University of Michigan’s Matthaei Botanical Gardens has issued a juried call for art to be installed in the garden’s conservatory November 28-January 3 as part of their winter exhibit. The theme is Forest and Tree: A Multitude of Gifts, and the show is open to all media. Artworks will be displayed throughout the conservatory building. Interested artists may send 3 images (72 dpi, maximum 1MB each) to email@example.com.
There is no fee to enter, deadline for entry is October 16. For additional information go to: http://bit.ly/1Kk7eCy
I was honored last week to participate in an exhibition and silent auction in honor of Detroit’s 314th birthday.
All the works in the exhibit related to the city’s early history as a French colony; participating artists were asked to create artworks relating to legends of old Detroit. The legend of the Nain Rouge and the tale of the Loup Garou were two favorites among many others that the artists chose for their commissioned works. My own picture “At Askin Point” relates to the tale of La Chasse Gallerie (The Wild Aerial Hunt).
Like many other arts-related events in Detroit, this was a one-night affair held at the Jam Handy, a former historic movie studio turned events venue. In addition to the art exhibit and auction, the “Fest d’Anniversare” featured a lecture by Amy Elliot Bragg, author of Hidden History of Detroit, on the early history of the city, beer by Brew Detroit and cash bar, a strolling dinner of French-inspired cuisine created by Upriver Local and music by DJ Erno.
The event was a collaboration of the Detroit Drunken Historical Society and Corktown Studios. To see pictures of the event:
Play Time opened on May 22 at the Toledo Museum of Art. The exhibit celebrates the art of diversion and the value of play to both refresh the human spirit and inspire creativity. Unlike “look but don’t touch” exhibitions, this interactive, family-friendly, hands-on exhibition enables visitors to immerse themselves in contemporary art as they may never have done before.
“This show is not only about play in the traditional sense, but also the idea of being in the moment, of inspiring wonder, of invoking your natural curiosity,” said Halona Norton-Westbrook, who is co-curating the exhibition with the Museum’s associate director Amy Gilman.
“It’s an experimental exhibition that aims to defy traditional ideas of viewing art by providing interactive experiences. The exhibition is not confined to a single gallery, and in fact, it will change throughout June, July and August so viewers will need to come more than once to see it all,” said Norton-Westbrook, who is the Museum’s Mellon Fellow and associate curator of contemporary art.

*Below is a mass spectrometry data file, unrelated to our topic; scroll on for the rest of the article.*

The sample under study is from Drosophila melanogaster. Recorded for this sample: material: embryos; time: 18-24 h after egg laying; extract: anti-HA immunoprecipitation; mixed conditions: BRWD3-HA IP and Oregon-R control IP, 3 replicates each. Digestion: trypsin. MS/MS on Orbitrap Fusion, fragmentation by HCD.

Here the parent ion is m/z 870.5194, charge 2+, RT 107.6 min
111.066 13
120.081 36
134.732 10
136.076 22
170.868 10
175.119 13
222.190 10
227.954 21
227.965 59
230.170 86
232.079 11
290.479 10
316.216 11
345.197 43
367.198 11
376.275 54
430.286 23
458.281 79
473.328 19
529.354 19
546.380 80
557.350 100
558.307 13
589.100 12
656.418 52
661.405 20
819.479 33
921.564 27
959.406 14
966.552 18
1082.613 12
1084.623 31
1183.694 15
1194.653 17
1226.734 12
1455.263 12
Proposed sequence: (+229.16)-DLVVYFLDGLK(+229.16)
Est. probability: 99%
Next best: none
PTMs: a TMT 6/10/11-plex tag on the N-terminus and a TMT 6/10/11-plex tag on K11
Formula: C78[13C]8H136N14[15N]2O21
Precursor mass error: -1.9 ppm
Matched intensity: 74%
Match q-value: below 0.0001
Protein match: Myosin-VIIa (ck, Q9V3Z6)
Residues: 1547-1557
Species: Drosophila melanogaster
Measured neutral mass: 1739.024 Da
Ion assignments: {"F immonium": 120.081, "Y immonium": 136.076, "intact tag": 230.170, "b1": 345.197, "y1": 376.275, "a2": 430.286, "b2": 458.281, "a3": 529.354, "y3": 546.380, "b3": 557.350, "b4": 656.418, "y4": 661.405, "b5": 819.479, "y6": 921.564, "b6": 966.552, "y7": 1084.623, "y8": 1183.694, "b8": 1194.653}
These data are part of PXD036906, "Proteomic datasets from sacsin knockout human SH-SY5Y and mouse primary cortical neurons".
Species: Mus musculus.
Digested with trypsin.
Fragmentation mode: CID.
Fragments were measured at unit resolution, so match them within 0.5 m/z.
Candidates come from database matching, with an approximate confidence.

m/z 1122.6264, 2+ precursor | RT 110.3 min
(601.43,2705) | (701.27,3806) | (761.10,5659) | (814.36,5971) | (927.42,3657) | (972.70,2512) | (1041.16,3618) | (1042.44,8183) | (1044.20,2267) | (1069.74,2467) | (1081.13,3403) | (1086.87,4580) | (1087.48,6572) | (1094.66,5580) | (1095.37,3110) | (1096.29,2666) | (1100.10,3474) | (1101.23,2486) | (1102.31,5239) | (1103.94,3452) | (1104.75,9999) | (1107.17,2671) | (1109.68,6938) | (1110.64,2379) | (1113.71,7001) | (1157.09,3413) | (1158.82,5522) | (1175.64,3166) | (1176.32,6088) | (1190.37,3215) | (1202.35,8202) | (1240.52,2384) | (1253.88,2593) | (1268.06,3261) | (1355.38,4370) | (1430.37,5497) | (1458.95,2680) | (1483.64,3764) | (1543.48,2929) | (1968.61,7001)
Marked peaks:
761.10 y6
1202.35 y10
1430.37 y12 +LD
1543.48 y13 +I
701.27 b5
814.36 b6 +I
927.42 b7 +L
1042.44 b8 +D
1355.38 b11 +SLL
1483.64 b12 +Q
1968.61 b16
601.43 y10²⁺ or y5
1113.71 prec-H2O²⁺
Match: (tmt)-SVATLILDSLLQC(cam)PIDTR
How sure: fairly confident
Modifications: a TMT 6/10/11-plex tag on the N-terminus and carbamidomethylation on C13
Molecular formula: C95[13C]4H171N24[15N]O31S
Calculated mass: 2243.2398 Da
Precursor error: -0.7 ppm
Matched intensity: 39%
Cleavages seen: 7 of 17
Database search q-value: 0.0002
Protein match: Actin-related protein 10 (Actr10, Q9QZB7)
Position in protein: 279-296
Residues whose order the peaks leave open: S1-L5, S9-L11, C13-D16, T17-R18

Major works in the exhibition include room-sized Harmonic Motion by artists Toshiko Horiuchi MacAdam and Charles Richard MacAdam, which was initially commissioned by Enel Contemporenea in Rome. The colorful, multi-sensory installation allows children and adults to climb and play inside its hand-crocheted hanging nets.
Play Time continues through Sept. 6. The exhibition is sponsored in part by ProMedica and made possible with the support of Museum members and the sustainability grant program of the Ohio Arts Council. In addition to works of art being added and subtracted from the exhibition during its run, a wide range of exhibition-related programs is planned. A list of programs follows. For more information, visit http://playtime.toledomuseum.org/. The Museum is open every day except Monday and will be closed on Memorial Day and on Labor Day.
POP X is a new public art program that combines art exhibitions and events in purpose-built architectural pavilions. Sponsors include the Ann Arbor Art Center, the University of Michigan School of Architecture and the Ann Arbor Area Community Foundation. Ten spaces are available to an artist or a group of artists during this cultural festival, to be held October 15-24, 2015.
According to the recent Ann Arbor Art Center press release:
“Artists and curators are invited to present concepts for exhibitions inside of 100 square foot pavilions that form the core place-making and presentation vehicles for the inaugural POP X Festival in Ann Arbor’s downtown Liberty Plaza”
Pop X is open to all artists, but is probably most suitable for work that involves performance and/or installation. There is a $35 entry fee, and the deadline for proposals is April 26th. For more information and a prospectus go to: